Smile Communications is one of Africa’s largest 4G LTE provider. Launched in 2007, Smile currently provides fast and reliable Internet and Voice Services for 4 countries in Africa; Tanzania, Nigeria, The Republic of Congo and Uganda.
Smile’s objective is to become the broadband provider of choice for SuperFast data and SuperClear voice as well as provide 300 million potential customers with fast, reliable and high-quality Internet Services.
The Smile brand consists of offline and online touchpoints; A few offline shops scattered across the continent and an online dashboard that lets users manage their accounts.
My focus was to evaluate and improve the online account management experience.
NB: This is an unsolicited design. Meaning it is a side project and in no way related to the official Smile Communications.
Why The Redesign?
I’m not usually a fan of unsolicited redesigns, but while I was thinking of a side project to kick off the year with, Smile’s website was the only annoying thing on my mind.
The site is totally unresponsive, I’ve been a Smile customer for about 2years but I feel like every time’s my first. The curiosity kicked in.
Are other users finding the site annoying too? What might I learn from making the Smile experience “less annoying”? (Hopefully)
This wasn’t a visual exercise. Even if Smile’s site could do with some visual help, the aim was to explore more sophisticated navigation and IA problems. My process was as follows
- Run usability tests on the site
- Synthesize the research data to understand the current problems of the site.
- Ideate with attempts to solve the problems
- Design high-fidelity solutions
- Test for the same issues again.
As a result of the redesign, the average time to complete tasks fell from 2.94 minutes to 22.57 seconds (88% drop in time on task). Average error per task fell from 9.8 to 0.6 errors per task (94% reduction in error rates).
So let’s dive right in…
This is the part where I become nervous and bite my fingers (literally). I had little to no real-life experience running usability tests. My first start was at the office, and then my home. I really wanted to test in some public place, but I think I’ll do that later. Each of the sessions lasted for about 15 minutes.
My participants had to be Smile’s users or at least potential customers. How would I know them?
- They make use of the internet daily.
- They purchase internet bundles frequently.
Based on this, I recruited 3 participants;
- David- Software Engineer
- Wale- CEO of a hair salon with free wifi
- Presh- UX Designer.
Nothing fancy, just Me, Smile’s website on Chrome with my PC running a Windows 10, earphones with microphones, papers, and pen.
The only goal of this test was to
the changes required to improve the usability and user experience of the site.
- Learn if participants are able to complete specified tasks.
- Identify how long it takes to complete specified tasks and how generally happy users are with the site.
I don’t know much about the Smile userbase, neither do I have data-oriented information of their most typical user. A Persona hypothesis was the quickest way to organize my knowledge of the ideal Smile user into a narrative.
Task Scenarios were crafted to test aspects of the user dashboard. These tasks are key to the smile online experience.
- Recharge an account
- Change your profile password
- Transfer airtime
- Change data speed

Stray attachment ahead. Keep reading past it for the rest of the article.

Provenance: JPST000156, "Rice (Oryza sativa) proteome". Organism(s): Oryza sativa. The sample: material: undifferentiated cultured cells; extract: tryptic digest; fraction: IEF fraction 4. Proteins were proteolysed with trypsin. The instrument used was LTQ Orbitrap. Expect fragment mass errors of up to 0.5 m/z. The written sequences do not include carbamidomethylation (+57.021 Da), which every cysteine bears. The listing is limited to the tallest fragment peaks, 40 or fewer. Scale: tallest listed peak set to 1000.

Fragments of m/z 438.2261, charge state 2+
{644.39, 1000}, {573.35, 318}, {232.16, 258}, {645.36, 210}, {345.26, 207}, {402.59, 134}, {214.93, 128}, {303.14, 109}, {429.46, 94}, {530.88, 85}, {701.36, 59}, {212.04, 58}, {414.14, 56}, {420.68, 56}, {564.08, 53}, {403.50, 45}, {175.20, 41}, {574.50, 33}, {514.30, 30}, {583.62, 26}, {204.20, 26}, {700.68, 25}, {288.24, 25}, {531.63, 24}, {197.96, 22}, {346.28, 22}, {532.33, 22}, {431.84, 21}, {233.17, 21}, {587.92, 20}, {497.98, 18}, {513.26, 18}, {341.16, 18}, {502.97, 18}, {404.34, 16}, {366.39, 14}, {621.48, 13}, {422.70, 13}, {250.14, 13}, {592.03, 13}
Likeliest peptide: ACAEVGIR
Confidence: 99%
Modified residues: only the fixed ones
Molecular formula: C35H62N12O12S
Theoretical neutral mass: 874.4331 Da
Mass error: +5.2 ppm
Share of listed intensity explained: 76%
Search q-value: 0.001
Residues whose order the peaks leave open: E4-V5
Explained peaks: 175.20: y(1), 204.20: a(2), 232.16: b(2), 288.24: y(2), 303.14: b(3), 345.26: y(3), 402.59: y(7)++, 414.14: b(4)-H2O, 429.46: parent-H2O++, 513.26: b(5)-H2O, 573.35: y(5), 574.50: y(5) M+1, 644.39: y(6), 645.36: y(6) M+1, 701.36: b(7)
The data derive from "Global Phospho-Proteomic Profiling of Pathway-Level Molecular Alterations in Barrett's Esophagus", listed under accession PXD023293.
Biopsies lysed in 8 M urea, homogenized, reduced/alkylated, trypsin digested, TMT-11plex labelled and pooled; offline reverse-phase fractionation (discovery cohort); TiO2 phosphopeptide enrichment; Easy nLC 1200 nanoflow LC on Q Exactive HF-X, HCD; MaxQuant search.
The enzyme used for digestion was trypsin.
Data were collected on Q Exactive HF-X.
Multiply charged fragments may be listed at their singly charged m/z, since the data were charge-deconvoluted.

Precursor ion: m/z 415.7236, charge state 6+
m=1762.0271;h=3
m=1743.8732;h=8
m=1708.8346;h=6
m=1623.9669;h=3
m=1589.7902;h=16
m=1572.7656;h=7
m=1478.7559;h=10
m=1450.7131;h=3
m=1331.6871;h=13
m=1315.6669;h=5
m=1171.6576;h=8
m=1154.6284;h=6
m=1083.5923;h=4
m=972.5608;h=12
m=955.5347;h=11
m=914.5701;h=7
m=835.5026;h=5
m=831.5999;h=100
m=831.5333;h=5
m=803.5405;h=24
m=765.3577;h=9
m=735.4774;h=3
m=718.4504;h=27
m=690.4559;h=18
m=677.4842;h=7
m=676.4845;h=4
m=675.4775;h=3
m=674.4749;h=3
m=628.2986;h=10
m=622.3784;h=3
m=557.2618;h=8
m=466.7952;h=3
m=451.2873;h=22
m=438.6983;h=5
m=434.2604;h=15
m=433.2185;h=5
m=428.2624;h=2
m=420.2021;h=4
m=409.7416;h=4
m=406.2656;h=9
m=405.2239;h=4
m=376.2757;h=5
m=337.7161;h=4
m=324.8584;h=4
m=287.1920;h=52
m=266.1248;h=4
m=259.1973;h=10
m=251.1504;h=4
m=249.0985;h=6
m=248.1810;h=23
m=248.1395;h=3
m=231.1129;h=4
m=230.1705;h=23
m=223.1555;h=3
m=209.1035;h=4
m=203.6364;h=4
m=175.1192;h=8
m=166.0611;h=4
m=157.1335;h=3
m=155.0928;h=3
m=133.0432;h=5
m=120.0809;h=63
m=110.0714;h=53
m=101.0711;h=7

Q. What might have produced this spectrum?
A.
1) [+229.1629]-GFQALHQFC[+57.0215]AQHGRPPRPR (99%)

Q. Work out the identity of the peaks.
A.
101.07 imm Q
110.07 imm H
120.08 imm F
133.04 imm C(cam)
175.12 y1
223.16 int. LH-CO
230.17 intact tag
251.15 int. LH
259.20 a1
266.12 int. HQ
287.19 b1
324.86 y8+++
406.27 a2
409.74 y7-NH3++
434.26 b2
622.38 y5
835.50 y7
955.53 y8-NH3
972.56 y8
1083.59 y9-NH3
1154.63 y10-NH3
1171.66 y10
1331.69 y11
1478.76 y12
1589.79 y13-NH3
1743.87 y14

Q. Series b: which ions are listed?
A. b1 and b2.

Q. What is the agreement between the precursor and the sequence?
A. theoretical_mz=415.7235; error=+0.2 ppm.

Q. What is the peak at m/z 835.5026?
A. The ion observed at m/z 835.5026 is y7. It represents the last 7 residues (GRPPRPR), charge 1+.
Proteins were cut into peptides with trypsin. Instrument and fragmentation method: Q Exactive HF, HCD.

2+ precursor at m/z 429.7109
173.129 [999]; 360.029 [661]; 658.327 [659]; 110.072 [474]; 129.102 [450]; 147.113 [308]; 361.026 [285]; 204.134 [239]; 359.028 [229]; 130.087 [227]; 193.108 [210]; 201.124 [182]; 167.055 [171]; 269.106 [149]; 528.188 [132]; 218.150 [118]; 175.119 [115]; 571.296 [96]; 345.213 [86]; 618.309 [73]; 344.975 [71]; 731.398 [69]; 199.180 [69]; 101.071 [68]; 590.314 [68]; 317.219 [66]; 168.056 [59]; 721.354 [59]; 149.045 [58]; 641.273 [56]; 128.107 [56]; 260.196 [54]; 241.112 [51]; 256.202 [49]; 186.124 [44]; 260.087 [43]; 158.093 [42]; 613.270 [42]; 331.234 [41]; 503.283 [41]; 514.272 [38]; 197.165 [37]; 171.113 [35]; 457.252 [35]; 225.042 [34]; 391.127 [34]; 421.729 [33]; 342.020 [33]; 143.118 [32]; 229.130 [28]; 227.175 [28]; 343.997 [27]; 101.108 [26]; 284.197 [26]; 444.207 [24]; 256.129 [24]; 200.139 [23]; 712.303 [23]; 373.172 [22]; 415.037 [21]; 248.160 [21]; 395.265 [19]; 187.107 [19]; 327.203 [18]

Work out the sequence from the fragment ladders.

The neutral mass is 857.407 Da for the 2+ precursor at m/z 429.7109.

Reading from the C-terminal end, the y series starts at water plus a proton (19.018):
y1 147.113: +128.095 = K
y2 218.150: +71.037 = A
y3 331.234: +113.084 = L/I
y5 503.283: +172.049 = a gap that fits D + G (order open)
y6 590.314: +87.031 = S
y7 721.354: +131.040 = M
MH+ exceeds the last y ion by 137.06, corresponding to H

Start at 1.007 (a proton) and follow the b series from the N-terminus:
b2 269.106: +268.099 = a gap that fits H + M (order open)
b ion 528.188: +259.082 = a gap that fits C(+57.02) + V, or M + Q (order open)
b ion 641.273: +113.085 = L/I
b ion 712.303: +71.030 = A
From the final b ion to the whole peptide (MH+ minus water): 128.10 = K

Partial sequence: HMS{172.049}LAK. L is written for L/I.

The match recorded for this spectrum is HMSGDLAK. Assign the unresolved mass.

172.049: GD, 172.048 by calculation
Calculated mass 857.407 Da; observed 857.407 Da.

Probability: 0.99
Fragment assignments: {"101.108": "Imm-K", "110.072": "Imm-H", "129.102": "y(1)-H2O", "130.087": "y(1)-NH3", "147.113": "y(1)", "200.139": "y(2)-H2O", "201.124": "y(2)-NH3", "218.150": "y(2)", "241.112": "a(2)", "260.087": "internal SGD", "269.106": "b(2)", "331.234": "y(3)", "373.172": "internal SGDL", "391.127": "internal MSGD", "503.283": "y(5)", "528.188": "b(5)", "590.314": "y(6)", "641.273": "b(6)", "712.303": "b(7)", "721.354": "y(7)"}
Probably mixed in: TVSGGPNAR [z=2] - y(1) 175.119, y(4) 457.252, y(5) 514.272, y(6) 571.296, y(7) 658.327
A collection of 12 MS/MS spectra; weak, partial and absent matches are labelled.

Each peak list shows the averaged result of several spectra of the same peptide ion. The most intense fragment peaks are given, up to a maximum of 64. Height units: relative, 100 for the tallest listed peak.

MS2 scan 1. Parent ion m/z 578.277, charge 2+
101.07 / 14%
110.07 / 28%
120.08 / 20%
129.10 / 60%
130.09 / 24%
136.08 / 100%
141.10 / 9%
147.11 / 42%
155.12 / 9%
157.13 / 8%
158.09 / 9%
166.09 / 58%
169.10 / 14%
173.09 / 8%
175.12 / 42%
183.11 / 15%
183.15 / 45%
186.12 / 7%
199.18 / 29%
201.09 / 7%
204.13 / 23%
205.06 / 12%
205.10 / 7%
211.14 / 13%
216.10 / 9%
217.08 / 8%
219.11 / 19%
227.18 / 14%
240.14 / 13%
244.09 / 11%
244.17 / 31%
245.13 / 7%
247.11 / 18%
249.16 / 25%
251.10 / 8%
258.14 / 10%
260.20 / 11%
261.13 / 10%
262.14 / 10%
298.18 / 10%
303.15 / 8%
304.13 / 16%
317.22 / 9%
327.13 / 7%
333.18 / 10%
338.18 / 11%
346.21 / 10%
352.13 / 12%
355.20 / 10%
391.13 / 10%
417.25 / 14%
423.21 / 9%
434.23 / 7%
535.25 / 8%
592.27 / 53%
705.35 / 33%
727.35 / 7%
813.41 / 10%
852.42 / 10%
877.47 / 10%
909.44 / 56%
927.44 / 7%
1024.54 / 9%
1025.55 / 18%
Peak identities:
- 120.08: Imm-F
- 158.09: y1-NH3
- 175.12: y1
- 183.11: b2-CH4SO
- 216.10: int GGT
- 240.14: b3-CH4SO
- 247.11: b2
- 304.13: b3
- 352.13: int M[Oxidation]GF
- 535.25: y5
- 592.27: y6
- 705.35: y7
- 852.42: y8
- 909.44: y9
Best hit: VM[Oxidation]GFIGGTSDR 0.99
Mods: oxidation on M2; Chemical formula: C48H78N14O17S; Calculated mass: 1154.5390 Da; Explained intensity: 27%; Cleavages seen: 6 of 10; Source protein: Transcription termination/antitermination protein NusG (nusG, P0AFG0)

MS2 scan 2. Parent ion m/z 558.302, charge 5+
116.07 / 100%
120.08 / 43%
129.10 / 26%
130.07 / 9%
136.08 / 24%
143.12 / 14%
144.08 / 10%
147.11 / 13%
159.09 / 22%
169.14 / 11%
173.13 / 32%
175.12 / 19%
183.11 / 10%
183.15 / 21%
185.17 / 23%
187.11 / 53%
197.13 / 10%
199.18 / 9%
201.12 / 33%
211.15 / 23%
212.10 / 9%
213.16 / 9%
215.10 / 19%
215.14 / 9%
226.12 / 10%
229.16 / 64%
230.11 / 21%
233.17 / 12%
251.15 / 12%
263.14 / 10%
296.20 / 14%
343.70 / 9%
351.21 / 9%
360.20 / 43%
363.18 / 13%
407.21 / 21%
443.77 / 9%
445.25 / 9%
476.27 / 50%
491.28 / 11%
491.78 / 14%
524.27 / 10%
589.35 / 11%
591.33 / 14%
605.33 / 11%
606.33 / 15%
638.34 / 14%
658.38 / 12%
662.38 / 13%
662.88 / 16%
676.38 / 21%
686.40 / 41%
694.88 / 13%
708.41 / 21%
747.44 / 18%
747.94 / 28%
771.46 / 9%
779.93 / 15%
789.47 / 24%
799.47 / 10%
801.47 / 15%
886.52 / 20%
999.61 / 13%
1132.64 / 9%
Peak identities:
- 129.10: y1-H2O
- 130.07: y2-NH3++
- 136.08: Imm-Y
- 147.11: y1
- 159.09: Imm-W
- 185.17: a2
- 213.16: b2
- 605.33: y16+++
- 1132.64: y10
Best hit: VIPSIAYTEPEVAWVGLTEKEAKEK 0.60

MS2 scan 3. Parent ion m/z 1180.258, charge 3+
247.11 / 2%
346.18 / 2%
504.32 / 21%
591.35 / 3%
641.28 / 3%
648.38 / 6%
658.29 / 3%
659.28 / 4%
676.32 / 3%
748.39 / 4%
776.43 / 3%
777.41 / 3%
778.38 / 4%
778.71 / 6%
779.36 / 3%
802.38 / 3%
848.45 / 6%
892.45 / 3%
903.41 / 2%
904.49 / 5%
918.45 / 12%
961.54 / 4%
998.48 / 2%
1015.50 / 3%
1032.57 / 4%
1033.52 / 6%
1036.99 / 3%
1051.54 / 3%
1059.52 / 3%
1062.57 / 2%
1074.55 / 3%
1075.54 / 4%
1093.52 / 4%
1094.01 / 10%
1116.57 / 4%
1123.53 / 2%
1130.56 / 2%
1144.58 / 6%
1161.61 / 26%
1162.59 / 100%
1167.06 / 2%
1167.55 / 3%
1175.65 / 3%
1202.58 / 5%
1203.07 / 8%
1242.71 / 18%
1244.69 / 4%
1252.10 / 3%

- Find and edit your profile details
- Purchase 3gb data
- Send a message to the customer care
Here’s a table that summarizes the average results of the usability tests before the redesign.
After watching the test videos over and over again, I discovered these problems with the site.
Poor Findability and Navigation. Users had a hard time finding things on the site. In some cases, they would run around the whole site. When I told them where stuff was, they’ll say something like “Wow this was right under my nose.” Made me sound like a superman😁.
Poor Typography and Layout. Here’s what Presh, one of the participants said
I scrolled down because the write-up was too small for me to see.
Poor Labeling. The labels on the sections didn’t give clear hints as to what the items meant. Some users have more than 1 account, here’s how they’re named
- VICTOR SMILE
- Smile High-Speed Internet
- Victor Sim
Here’s what Wale said about things describing what they do,
“When I click something, it should take me to the place directly. Without taking me somewhere else.” The redesign was going to focus on improving the Findability, Navigation, Information Architecture, and layout of the site.
Information Architecture, Sketches, Wireframes, Sitemaps, Card Sorting.
The next step was to revisit the present Site Map. This involved me decoupling pages into sticky notes and asking a test participant to sort them into sensible groups.
What Changed and Why?
The current IA puts the My Accounts section under the Profile category. From the tests, users didn’t think of things this way. They assumed their Accounts were different from their Smile Profile. Another problem I discovered in the current IA was the unnecessary replication of nodes that made the site more easy to get lost in.
High Fidelity Designs
And here comes the fun part. 🎉🎉🎉
Not so Fast (Highlights)
A walk through the process. I know almost nothing about Smile’s brand guidelines. The smartest thing to do was keep their color (#75B343), font (Helvetica neue) and Logo (scary).
The Recharge Experience.
This is the most important part of the Smile online experience. 99% of the times I log in to my Smile Profile, I’m purchasing a data bundle. A vital part of this redesign was making it findable at all times (Hence the top right position).